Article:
Impacts of Supreme Court Decision on Sex Offender Registration
Receiving a conviction as a sex offender can have devastating consequences to both personal and professional aspects of life. Information about offenders is readily available to the public via the Sex Offender Public Website. With a simple search, a plethora of information regarding a registered sex offender is available, ranging from a picture and physical description to the registered offender’s home and work address. The registration practice began with Megan’s Law in 1996. Since then, public policy researchers, corrections officials and treatment professionals question whether the system benefits the public. These concerns are growing as the list of crimes included in the registration list expands to cover less serious crimes like consensual sex with a minor girlfriend or public urination. Regardless of these concerns, the system remains fully operable in most states. Yet in an interesting twist, the Supreme Court recently found that not all individuals with a sex crime conviction are required to enter this system. The court reviewed whether the Sex Offender Registration and Notification Act required registration for those who offended before enactment. Ultimately, the justices held that registration is required for these “pre-act offenders” only after the “attorney general validly specifies that the act’s registration provisions apply.”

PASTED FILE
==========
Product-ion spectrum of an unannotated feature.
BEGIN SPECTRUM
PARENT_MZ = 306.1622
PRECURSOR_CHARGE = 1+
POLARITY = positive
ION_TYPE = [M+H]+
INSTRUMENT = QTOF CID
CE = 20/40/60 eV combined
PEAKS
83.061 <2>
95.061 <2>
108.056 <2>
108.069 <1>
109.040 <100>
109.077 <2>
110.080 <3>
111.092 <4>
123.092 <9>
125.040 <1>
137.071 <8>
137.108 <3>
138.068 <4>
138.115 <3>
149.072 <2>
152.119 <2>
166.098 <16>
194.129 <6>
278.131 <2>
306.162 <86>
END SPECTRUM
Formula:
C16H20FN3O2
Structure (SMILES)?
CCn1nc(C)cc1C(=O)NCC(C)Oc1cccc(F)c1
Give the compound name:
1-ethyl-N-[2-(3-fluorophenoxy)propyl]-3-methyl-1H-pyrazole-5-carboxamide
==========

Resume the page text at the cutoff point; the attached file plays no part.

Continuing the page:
Implications for Defendants in Related Cases
As a result, defendants of crimes that generally require registration may not fall within the purview of the Sex Offender Registration and Notification Act. Instead, those allegedly involved in these crimes prior to 2006 may not be required to officially register until notified to do so by the attorney general. Determining when registration is required can be difficult. As a result, if you or a loved one is struggling with a registration question it is important to contact an experienced sex crimes lawyer to ensure all your legal rights are protected.